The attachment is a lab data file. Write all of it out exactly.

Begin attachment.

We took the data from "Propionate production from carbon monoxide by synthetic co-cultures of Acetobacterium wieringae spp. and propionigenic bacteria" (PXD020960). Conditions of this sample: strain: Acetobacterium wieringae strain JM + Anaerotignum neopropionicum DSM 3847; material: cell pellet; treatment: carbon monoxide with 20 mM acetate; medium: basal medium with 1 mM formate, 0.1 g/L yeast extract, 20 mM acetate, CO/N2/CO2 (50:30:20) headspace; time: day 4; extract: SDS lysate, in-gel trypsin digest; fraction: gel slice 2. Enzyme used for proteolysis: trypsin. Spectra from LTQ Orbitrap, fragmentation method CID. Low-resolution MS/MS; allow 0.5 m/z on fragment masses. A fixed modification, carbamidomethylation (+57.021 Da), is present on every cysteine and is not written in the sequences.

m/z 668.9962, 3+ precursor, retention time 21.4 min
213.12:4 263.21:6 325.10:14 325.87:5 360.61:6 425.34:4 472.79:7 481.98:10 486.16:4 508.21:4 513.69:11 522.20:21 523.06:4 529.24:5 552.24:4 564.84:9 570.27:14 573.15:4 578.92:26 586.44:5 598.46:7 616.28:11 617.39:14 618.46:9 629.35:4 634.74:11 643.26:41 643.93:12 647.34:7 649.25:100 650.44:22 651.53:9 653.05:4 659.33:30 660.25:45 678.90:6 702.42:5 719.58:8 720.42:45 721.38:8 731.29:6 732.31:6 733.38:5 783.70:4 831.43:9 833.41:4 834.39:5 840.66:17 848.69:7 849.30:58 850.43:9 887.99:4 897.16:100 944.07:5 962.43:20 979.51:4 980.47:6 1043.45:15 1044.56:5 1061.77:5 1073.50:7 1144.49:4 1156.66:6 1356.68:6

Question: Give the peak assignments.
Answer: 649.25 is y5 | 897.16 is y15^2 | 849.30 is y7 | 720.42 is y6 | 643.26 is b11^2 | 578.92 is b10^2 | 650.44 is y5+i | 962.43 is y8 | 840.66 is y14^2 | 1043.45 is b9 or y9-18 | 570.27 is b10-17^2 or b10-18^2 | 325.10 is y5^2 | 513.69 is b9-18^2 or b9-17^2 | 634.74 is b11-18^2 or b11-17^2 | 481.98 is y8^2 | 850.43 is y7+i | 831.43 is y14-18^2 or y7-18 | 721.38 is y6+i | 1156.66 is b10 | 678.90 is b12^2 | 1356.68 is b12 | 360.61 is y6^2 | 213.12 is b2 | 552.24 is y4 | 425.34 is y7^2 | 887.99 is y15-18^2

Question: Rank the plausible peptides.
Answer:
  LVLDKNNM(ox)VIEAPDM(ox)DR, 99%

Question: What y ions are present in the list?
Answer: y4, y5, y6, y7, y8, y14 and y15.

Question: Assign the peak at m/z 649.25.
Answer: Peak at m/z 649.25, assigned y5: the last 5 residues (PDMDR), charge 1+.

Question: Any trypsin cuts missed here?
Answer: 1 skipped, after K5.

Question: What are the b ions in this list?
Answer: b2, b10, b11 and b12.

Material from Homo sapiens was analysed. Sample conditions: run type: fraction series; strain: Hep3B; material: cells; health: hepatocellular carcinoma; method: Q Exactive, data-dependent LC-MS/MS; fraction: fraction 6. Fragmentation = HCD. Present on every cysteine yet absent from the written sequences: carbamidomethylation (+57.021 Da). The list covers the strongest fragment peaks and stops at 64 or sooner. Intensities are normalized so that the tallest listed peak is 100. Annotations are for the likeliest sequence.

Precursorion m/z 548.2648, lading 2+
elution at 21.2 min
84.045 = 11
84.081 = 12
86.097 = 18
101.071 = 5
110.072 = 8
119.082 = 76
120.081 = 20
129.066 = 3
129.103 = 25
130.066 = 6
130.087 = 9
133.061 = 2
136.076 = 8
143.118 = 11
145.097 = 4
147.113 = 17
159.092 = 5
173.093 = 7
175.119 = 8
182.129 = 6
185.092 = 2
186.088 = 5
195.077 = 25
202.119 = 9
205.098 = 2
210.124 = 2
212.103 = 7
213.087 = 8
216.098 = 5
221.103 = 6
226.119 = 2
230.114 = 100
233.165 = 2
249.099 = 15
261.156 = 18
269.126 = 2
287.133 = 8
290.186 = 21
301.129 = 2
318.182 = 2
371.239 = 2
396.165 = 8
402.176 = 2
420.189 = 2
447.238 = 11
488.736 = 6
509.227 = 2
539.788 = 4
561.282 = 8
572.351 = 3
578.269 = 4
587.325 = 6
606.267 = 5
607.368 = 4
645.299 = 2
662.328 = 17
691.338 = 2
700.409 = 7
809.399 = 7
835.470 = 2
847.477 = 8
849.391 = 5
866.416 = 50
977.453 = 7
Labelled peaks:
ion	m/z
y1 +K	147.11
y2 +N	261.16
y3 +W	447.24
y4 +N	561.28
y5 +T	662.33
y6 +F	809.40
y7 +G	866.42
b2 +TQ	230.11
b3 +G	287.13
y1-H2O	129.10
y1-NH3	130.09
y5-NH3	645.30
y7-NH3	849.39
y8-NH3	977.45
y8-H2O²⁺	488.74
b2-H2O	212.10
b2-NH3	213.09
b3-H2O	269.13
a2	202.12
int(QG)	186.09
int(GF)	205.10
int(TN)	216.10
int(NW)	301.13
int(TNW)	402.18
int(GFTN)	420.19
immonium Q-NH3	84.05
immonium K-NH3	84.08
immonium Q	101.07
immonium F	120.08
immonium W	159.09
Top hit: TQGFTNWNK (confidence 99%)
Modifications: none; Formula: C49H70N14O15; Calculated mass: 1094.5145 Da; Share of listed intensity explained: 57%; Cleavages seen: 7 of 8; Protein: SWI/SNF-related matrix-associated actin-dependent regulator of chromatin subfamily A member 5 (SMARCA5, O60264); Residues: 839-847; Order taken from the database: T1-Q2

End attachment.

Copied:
We took the data from "Propionate production from carbon monoxide by synthetic co-cultures of Acetobacterium wieringae spp. and propionigenic bacteria" (PXD020960). Conditions of this sample: strain: Acetobacterium wieringae strain JM + Anaerotignum neopropionicum DSM 3847; material: cell pellet; treatment: carbon monoxide with 20 mM acetate; medium: basal medium with 1 mM formate, 0.1 g/L yeast extract, 20 mM acetate, CO/N2/CO2 (50:30:20) headspace; time: day 4; extract: SDS lysate, in-gel trypsin digest; fraction: gel slice 2. Enzyme used for proteolysis: trypsin. Spectra from LTQ Orbitrap, fragmentation method CID. Low-resolution MS/MS; allow 0.5 m/z on fragment masses. A fixed modification, carbamidomethylation (+57.021 Da), is present on every cysteine and is not written in the sequences.

m/z 668.9962, 3+ precursor, retention time 21.4 min
213.12:4 263.21:6 325.10:14 325.87:5 360.61:6 425.34:4 472.79:7 481.98:10 486.16:4 508.21:4 513.69:11 522.20:21 523.06:4 529.24:5 552.24:4 564.84:9 570.27:14 573.15:4 578.92:26 586.44:5 598.46:7 616.28:11 617.39:14 618.46:9 629.35:4 634.74:11 643.26:41 643.93:12 647.34:7 649.25:100 650.44:22 651.53:9 653.05:4 659.33:30 660.25:45 678.90:6 702.42:5 719.58:8 720.42:45 721.38:8 731.29:6 732.31:6 733.38:5 783.70:4 831.43:9 833.41:4 834.39:5 840.66:17 848.69:7 849.30:58 850.43:9 887.99:4 897.16:100 944.07:5 962.43:20 979.51:4 980.47:6 1043.45:15 1044.56:5 1061.77:5 1073.50:7 1144.49:4 1156.66:6 1356.68:6

Question: Give the peak assignments.
Answer: 649.25 is y5 | 897.16 is y15^2 | 849.30 is y7 | 720.42 is y6 | 643.26 is b11^2 | 578.92 is b10^2 | 650.44 is y5+i | 962.43 is y8 | 840.66 is y14^2 | 1043.45 is b9 or y9-18 | 570.27 is b10-17^2 or b10-18^2 | 325.10 is y5^2 | 513.69 is b9-18^2 or b9-17^2 | 634.74 is b11-18^2 or b11-17^2 | 481.98 is y8^2 | 850.43 is y7+i | 831.43 is y14-18^2 or y7-18 | 721.38 is y6+i | 1156.66 is b10 | 678.90 is b12^2 | 1356.68 is b12 | 360.61 is y6^2 | 213.12 is b2 | 552.24 is y4 | 425.34 is y7^2 | 887.99 is y15-18^2

Question: Rank the plausible peptides.
Answer:
  LVLDKNNM(ox)VIEAPDM(ox)DR, 99%

Question: What y ions are present in the list?
Answer: y4, y5, y6, y7, y8, y14 and y15.

Question: Assign the peak at m/z 649.25.
Answer: Peak at m/z 649.25, assigned y5: the last 5 residues (PDMDR), charge 1+.

Question: Any trypsin cuts missed here?
Answer: 1 skipped, after K5.

Question: What are the b ions in this list?
Answer: b2, b10, b11 and b12.

Material from Homo sapiens was analysed. Sample conditions: run type: fraction series; strain: Hep3B; material: cells; health: hepatocellular carcinoma; method: Q Exactive, data-dependent LC-MS/MS; fraction: fraction 6. Fragmentation = HCD. Present on every cysteine yet absent from the written sequences: carbamidomethylation (+57.021 Da). The list covers the strongest fragment peaks and stops at 64 or sooner. Intensities are normalized so that the tallest listed peak is 100. Annotations are for the likeliest sequence.

Precursorion m/z 548.2648, lading 2+
elution at 21.2 min
84.045 = 11
84.081 = 12
86.097 = 18
101.071 = 5
110.072 = 8
119.082 = 76
120.081 = 20
129.066 = 3
129.103 = 25
130.066 = 6
130.087 = 9
133.061 = 2
136.076 = 8
143.118 = 11
145.097 = 4
147.113 = 17
159.092 = 5
173.093 = 7
175.119 = 8
182.129 = 6
185.092 = 2
186.088 = 5
195.077 = 25
202.119 = 9
205.098 = 2
210.124 = 2
212.103 = 7
213.087 = 8
216.098 = 5
221.103 = 6
226.119 = 2
230.114 = 100
233.165 = 2
249.099 = 15
261.156 = 18
269.126 = 2
287.133 = 8
290.186 = 21
301.129 = 2
318.182 = 2
371.239 = 2
396.165 = 8
402.176 = 2
420.189 = 2
447.238 = 11
488.736 = 6
509.227 = 2
539.788 = 4
561.282 = 8
572.351 = 3
578.269 = 4
587.325 = 6
606.267 = 5
607.368 = 4
645.299 = 2
662.328 = 17
691.338 = 2
700.409 = 7
809.399 = 7
835.470 = 2
847.477 = 8
849.391 = 5
866.416 = 50
977.453 = 7
Labelled peaks:
ion	m/z
y1 +K	147.11
y2 +N	261.16
y3 +W	447.24
y4 +N	561.28
y5 +T	662.33
y6 +F	809.40
y7 +G	866.42
b2 +TQ	230.11
b3 +G	287.13
y1-H2O	129.10
y1-NH3	130.09
y5-NH3	645.30
y7-NH3	849.39
y8-NH3	977.45
y8-H2O²⁺	488.74
b2-H2O	212.10
b2-NH3	213.09
b3-H2O	269.13
a2	202.12
int(QG)	186.09
int(GF)	205.10
int(TN)	216.10
int(NW)	301.13
int(TNW)	402.18
int(GFTN)	420.19
immonium Q-NH3	84.05
immonium K-NH3	84.08
immonium Q	101.07
immonium F	120.08
immonium W	159.09
Top hit: TQGFTNWNK (confidence 99%)
Modifications: none; Formula: C49H70N14O15; Calculated mass: 1094.5145 Da; Share of listed intensity explained: 57%; Cleavages seen: 7 of 8; Protein: SWI/SNF-related matrix-associated actin-dependent regulator of chromatin subfamily A member 5 (SMARCA5, O60264); Residues: 839-847; Order taken from the database: T1-Q2